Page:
Estate Planning Basics for Seniors
The orderly disposition upon death of money and other assets acquired over a lifetime can be easily accomplished by hiring an experienced estate planning attorney to create a will, trust and other documents, yet a recent Gallup poll shows that only about 46% of adults have a will.
Death is inevitable, but an estate plan gives you the peace of mind knowing that the distribution of the assets you’ve worked hard throughout your lifetime to acquire will be honored when you die.
Depending upon the documents included in it, an estate plan can also help while you are alive. Documents, such as powers of healthcare directives and powers of attorney designate someone you trust to make health and financial decisions for you when physical or mental incapacity prevents you from doing so.
What is estate planning, and what makes it so important?
Estate planning is the creation of legal documents to give you control over what happens to you and all of the money and property that you acquire over the course of a lifetime. It typically includes a will and a trust containing instructions for the distribution of your estate upon your death, but ensuring for the future financial welfare of your family is only one aspect of an estate plan.
Powers of attorney and healthcare directives included in an estate plan give you control over what happens to your financial interests and medical care during your lifetime. If you become incapacitated because of a serious head injury suffered in a slip-and-fall or other type of accident estate planning documents become essential to preserving control over your life.
If you do not have an estate plan, distribution of your estate, decisions about healthcare, and your personal and financial affairs are left to state laws and courts to determine what is best for you. An estate plan lets you ensure that your wishes are followed.
Essential components of an estate plan
An estate plan must be specifically tailored to meet your needs, but there are four components essential to estate planning that must be addressed:
- Will or trust for the orderly distribution of money and property upon your death.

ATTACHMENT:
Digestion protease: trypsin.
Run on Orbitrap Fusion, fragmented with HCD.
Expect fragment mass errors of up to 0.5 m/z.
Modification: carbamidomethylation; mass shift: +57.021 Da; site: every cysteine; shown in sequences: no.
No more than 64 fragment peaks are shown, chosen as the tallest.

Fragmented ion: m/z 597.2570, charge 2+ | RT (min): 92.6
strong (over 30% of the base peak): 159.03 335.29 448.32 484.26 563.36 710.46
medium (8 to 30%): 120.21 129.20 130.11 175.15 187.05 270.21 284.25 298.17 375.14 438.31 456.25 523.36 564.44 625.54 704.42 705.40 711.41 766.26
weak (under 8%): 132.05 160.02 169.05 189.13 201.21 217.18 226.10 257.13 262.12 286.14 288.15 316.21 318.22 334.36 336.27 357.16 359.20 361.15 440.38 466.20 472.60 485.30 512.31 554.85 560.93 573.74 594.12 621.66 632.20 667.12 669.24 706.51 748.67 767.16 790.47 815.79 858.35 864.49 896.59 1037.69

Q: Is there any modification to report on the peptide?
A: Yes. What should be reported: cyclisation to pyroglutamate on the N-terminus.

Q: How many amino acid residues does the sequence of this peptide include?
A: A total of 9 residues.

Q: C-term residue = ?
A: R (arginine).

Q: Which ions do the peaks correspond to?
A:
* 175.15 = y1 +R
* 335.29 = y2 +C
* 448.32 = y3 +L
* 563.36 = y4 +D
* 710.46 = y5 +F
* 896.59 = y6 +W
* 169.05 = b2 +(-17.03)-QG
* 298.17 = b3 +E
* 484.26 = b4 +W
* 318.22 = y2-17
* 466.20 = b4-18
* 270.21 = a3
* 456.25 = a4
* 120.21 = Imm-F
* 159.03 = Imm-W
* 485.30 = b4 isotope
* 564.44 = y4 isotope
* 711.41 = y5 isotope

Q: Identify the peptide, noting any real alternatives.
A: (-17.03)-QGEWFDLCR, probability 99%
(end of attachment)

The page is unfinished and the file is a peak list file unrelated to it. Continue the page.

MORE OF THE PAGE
- Living will or healthcare directive designating someone to make healthcare and end-of-life decisions on your behalf.
- Power of attorney giving someone who you designate the legal authority to handle personal and financial affairs for you.
- Designation of beneficiaries for life insurance policies, investment and retirement accounts, and accounts at banks and other financial institutions.
An estate planning attorney gathers information from you to design an estate plan to implement your wishes based on your particular circumstances while minimizing estate, gift and other taxes.
Wills and trusts
A will lets you name an executor to handle your estate upon your death. The executor has legal authority to pay taxes and debts owed by the estate before distributing what remains to the people or charities you designated in the will.
Probate is the legal process where a court grants your executor the authority to act on behalf of the estate. The court continues to monitor the handling of the estate to ensure it follows the law and the terms of the will.
A trust may sometimes be preferable to a will because it does not require probate, which saves time and money, and may offer you greater flexibility in the distribution of your estate. For example, if you have minor children or wish to give your estate to someone who is unable to care for themselves, creation of a trust allows you to designate a trustee to control the money and property to protect it while providing an income, as you direct in the trust, to the beneficiary.
Power of attorney
A power of attorney lets you designate a person you trust to handle financial affairs and personal affairs for you. You can make the power as limited or as broad as you wish and revoke it whenever you choose.
Living will and healthcare directive
A living will is a statement of the choices you want made regarding critical health decisions about medical care to be administered or withheld, including end-of-life decisions. It only provides guidance to your doctors, so a living will is usually combined with a healthcare directive, which lets you name someone to be legally empowered to make decisions about medical care and treatment when your physical and mental health and wellness prevent you from making them.
A beneficiary is the person chosen by you to receive money or property upon your death. Some of the types of beneficiary designations you encounter include:
- The people or charities inheriting property through a will or trust.
- The person receiving proceeds of a life insurance policy upon your death.
- The person to whom bank, retirement, and investment accounts are payable upon your death.
Designation of beneficiaries can have tax consequences for your estate and for the beneficiary, so discuss your choices with your attorney and make whatever changes are needed to keep the choices consistent with your overall estate plan.
Control over the disposition of your hard-earned money and property after death, and decisions made about your health and welfare should you be incapacitated, can be accomplished through estate planning. All it takes to make it happen is a call to an estate planning attorney to schedule a consultation.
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